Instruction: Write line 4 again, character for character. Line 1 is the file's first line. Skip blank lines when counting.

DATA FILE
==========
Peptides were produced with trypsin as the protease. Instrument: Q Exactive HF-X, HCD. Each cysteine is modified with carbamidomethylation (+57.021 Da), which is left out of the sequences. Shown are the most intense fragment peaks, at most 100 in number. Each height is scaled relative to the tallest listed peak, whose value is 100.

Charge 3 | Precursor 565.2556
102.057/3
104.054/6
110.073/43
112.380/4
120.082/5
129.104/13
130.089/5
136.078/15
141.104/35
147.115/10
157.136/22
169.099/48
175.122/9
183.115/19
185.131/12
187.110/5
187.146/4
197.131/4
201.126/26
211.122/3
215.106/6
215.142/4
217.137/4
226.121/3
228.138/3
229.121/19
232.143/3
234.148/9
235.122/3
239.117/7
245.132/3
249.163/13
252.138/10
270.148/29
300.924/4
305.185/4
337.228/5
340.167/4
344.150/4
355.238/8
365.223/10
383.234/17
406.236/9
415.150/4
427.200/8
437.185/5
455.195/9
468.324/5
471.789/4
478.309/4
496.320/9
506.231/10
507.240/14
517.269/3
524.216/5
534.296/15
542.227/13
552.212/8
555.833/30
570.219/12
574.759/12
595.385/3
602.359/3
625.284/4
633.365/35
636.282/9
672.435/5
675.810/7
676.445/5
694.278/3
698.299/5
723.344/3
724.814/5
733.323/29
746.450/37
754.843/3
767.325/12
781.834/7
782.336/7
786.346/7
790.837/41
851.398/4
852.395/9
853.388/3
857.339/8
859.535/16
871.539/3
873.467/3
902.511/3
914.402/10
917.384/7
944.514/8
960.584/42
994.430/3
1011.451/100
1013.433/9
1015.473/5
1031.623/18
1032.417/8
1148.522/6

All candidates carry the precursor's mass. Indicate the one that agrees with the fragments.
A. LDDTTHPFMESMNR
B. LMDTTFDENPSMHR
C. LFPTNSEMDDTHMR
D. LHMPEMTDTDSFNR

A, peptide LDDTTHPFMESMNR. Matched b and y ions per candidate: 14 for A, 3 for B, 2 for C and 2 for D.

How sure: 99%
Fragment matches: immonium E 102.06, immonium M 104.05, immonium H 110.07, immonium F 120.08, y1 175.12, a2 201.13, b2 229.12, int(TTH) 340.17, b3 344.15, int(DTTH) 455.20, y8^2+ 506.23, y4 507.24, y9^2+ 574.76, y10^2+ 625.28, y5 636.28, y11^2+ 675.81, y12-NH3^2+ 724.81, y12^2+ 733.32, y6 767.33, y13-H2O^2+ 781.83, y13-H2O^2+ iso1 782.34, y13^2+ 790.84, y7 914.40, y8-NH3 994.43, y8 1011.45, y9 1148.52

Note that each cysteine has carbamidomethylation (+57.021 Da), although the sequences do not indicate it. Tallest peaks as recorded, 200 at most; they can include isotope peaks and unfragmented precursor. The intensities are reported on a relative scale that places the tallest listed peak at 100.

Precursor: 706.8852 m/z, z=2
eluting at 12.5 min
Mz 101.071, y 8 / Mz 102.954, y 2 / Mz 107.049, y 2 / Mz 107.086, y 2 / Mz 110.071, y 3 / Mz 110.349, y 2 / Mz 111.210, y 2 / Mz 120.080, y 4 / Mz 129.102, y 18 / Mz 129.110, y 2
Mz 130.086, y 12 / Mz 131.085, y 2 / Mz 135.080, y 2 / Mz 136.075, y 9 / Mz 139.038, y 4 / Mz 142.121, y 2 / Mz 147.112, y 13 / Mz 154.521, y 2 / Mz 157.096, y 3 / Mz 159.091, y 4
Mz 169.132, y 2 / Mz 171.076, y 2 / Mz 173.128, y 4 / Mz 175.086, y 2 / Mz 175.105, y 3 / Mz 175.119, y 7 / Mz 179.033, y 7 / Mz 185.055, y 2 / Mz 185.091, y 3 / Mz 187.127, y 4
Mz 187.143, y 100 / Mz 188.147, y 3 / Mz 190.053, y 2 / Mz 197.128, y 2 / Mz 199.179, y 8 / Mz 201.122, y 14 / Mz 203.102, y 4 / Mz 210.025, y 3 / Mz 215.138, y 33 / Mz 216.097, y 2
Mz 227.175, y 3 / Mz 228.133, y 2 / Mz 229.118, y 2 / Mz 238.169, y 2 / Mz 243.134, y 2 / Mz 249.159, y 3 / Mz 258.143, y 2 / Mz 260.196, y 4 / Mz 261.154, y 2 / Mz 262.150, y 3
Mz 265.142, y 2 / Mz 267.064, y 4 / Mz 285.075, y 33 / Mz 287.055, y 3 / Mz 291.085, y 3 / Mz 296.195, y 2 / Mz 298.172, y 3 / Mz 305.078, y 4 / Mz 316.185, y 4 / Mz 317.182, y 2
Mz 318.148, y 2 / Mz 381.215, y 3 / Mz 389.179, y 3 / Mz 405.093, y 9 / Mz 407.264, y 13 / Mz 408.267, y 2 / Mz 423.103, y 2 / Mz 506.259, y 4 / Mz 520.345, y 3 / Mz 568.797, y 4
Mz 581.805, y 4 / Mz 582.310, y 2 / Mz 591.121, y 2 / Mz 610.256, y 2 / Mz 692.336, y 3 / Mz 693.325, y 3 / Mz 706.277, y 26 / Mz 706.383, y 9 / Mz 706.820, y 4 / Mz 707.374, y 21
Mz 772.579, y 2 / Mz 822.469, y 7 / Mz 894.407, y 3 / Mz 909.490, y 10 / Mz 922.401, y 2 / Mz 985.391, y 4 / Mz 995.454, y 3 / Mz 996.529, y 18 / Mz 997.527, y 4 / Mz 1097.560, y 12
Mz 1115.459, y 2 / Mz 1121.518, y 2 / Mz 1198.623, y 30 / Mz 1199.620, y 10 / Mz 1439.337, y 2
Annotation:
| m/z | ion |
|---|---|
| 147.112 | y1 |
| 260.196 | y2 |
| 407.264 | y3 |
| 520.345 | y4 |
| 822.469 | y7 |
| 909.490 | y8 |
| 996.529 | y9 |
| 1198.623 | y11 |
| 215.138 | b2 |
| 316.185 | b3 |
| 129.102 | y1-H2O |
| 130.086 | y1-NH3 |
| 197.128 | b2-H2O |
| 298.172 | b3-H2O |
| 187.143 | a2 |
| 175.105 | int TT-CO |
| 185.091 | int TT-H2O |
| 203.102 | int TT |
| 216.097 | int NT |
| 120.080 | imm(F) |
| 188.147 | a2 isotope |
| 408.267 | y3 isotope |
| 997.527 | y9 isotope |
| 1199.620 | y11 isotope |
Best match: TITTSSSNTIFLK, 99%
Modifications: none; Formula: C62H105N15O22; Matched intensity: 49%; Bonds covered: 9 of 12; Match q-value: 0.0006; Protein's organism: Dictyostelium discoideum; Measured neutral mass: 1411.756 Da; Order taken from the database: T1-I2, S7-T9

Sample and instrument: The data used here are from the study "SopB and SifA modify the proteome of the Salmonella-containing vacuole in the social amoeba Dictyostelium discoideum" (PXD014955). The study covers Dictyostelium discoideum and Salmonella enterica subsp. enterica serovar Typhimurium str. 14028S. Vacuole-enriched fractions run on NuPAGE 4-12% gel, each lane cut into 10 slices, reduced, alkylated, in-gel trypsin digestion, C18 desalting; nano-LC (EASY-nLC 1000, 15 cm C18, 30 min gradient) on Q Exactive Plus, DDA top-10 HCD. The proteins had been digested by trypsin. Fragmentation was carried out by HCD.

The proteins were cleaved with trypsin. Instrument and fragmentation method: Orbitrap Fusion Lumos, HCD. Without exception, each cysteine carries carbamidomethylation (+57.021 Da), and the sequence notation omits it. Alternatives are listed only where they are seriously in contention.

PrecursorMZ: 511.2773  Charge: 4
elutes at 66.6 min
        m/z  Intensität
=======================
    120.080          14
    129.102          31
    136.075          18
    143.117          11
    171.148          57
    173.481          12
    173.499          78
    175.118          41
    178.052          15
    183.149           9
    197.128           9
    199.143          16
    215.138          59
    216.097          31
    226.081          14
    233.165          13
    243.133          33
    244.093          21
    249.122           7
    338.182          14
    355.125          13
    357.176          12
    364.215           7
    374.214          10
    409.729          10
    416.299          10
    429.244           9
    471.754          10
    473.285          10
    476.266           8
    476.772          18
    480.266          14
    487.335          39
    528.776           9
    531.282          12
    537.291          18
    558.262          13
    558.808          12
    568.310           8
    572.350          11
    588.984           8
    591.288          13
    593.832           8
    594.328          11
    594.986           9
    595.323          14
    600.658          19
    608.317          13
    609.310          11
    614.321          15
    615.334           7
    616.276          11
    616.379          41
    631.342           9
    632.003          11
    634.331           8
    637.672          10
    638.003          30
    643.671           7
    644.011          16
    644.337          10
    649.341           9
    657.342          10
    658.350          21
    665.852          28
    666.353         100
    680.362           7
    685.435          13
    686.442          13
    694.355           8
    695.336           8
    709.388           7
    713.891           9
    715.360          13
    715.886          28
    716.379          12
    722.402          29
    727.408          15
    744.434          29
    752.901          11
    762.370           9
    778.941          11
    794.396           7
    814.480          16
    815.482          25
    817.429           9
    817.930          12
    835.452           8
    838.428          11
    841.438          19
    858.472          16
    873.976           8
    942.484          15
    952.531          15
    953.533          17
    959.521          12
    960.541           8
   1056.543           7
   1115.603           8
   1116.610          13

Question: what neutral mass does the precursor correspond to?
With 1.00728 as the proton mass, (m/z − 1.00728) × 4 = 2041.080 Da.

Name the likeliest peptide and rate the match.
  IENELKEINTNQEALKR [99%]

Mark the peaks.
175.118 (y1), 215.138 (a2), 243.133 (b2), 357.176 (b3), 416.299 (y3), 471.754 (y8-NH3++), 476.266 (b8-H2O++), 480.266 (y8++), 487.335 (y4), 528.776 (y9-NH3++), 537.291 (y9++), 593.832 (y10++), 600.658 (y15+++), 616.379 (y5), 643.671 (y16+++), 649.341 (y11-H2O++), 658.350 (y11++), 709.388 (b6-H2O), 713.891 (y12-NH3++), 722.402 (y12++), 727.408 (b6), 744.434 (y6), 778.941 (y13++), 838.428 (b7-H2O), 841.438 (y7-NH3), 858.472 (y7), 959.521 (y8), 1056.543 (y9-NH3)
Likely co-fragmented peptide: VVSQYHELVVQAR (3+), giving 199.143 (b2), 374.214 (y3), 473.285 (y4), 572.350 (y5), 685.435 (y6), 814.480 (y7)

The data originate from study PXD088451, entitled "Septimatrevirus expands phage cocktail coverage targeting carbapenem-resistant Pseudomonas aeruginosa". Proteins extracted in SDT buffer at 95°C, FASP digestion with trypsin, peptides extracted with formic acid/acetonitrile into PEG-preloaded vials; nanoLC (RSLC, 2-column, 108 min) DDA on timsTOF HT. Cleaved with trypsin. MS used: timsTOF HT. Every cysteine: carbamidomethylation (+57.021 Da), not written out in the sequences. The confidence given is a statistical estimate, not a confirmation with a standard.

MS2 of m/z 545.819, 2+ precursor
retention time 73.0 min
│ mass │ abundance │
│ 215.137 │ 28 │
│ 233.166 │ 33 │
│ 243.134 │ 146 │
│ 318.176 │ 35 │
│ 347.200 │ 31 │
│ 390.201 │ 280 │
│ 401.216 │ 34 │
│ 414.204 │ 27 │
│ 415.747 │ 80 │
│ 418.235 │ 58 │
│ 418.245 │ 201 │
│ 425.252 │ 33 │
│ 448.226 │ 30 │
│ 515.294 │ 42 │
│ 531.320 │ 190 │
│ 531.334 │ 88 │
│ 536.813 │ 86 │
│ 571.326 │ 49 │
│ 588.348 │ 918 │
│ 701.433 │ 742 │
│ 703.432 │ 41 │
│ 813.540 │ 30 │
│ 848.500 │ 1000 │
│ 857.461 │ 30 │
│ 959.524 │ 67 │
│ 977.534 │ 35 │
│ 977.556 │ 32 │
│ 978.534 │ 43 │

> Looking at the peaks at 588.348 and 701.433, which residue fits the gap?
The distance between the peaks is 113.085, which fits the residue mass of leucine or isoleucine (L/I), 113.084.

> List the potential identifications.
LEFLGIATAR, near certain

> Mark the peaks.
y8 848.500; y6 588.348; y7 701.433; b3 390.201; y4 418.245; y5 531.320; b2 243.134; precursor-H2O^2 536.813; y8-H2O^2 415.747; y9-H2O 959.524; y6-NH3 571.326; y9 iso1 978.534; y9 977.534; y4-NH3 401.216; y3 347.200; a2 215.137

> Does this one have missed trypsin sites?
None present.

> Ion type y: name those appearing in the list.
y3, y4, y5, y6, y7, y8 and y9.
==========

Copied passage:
104.054/6